If my memoir about Byrne Miller were a traditional biography, I’d be trolling through genealogy records to trace her roots. But Byrne’s biological ancestry is less important to me than her dance heritage – so I bought a ticket to see the Jose Limon dance company in New York last week.
The New York Times reviewer didn’t seem impressed, but I know with utter certainty that Byrne would have given him an earful. She reviewed dozens of performances by dancers (she was tough, once calling Pilobolus “boring”)and the NYT reviewer missed all the aspects that she would have found so powerful in Limon’s work. The dancers were hypnotically rhythmic and understated – they aren’t actors, they let the steps lead to a story. Byrne once said she feared modern dance was becoming too athletic – that the artistry was being lost. In Jose Limon’s legacy company, she can rest in peace. The dancers are strong but never overpowering; they work the floor as much as the air above it.
A woman danced the piece Jose Limon created for himself, the 1942 “Chaconne,” set to Bach’s Partita No. 2 in D minor for unaccompanied violin, and she was restrained in her power and expression because he was. She even wore men’s clothing. It wasn’t about her interpretation of his choreography; she was giving the audience the gift of time travel. I saw in her the connections Byrne once made. I stood up cheering wildly, just like the rest of the audience, when she took her formal bow at the waist – she was accepting appreciation for his work as much as hers.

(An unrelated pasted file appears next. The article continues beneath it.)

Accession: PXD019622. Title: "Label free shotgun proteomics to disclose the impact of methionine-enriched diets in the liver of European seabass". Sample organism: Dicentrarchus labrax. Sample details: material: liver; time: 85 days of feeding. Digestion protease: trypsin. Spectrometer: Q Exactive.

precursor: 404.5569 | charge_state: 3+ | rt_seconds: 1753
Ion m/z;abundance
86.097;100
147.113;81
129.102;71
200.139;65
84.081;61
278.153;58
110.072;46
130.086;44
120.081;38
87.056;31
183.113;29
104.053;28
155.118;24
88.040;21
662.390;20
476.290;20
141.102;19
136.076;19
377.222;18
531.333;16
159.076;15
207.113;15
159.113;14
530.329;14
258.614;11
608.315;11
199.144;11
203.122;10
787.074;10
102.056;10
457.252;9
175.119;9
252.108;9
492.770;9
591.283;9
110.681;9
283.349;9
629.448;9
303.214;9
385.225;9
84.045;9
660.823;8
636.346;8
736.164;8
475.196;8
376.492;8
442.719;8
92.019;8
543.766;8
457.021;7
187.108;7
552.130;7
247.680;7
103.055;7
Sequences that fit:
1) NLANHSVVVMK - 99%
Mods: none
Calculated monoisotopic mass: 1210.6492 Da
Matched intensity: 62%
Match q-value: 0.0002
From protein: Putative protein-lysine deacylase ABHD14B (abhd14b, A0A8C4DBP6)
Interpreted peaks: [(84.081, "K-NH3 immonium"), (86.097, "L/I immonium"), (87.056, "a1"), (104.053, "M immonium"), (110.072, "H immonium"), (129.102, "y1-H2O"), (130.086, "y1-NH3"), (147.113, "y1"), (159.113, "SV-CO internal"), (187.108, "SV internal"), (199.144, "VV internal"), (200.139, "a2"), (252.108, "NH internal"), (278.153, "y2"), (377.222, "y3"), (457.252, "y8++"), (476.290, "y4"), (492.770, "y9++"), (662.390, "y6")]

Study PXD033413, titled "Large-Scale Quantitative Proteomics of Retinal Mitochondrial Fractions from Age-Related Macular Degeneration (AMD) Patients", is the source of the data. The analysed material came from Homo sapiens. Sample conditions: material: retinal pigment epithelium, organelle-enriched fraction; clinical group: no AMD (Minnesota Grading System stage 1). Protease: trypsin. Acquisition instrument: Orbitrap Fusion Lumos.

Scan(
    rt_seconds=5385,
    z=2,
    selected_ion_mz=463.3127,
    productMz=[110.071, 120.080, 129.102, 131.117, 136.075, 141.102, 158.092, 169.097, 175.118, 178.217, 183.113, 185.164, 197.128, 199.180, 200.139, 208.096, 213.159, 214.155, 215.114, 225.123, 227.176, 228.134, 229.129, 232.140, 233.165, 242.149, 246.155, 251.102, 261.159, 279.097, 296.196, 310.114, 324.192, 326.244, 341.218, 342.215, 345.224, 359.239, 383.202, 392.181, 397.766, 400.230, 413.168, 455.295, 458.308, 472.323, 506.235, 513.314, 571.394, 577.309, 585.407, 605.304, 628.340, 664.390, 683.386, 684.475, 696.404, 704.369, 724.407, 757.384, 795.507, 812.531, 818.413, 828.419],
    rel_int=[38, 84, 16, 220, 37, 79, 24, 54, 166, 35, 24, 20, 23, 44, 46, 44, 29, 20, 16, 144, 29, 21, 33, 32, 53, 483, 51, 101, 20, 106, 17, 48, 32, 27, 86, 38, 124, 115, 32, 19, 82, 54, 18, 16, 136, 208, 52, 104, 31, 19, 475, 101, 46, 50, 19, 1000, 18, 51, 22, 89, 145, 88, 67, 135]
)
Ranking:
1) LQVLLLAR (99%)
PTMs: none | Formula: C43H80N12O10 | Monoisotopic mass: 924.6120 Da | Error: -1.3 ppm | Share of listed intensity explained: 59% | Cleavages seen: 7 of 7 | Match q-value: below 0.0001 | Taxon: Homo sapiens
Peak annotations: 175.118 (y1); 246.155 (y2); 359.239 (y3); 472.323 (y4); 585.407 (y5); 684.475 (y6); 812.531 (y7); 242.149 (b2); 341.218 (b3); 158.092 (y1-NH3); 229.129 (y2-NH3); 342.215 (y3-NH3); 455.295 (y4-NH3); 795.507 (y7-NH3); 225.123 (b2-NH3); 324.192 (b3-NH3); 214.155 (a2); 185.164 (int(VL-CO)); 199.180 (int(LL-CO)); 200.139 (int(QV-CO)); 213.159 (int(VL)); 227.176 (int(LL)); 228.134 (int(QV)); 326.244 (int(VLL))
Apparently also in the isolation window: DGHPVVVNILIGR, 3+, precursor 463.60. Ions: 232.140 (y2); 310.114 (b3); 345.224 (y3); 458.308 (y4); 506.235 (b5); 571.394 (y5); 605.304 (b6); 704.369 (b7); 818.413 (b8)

In Limon’s choreography, I see Byrne’s inspiration and an eerily similar path to dance. Byrne started out training to be a classical pianist and was sucked into the vortex of dance when she saw Harald Kreutzberg perform an opening act for a Saturday matinée in the 1920s. The same thing happened to the Mexican painter Jose Limon; he saw Harald and gave over his life to dance.
Though I have no evidence that Byrne’s and Limon’s paths directly crossed, they share another pivotal connection. The handsome German dancer Lucas Hoving gave up ballet to dance for the company Limon eventually founded, and Byrne ended up being the principal dancer in the company Lucas Hoving eventually created in Connecticut. It’s like that in dance – the students become the teachers, the protégé’s add to the body of knowledge and transcend it. Byrne Miller certainly did her part.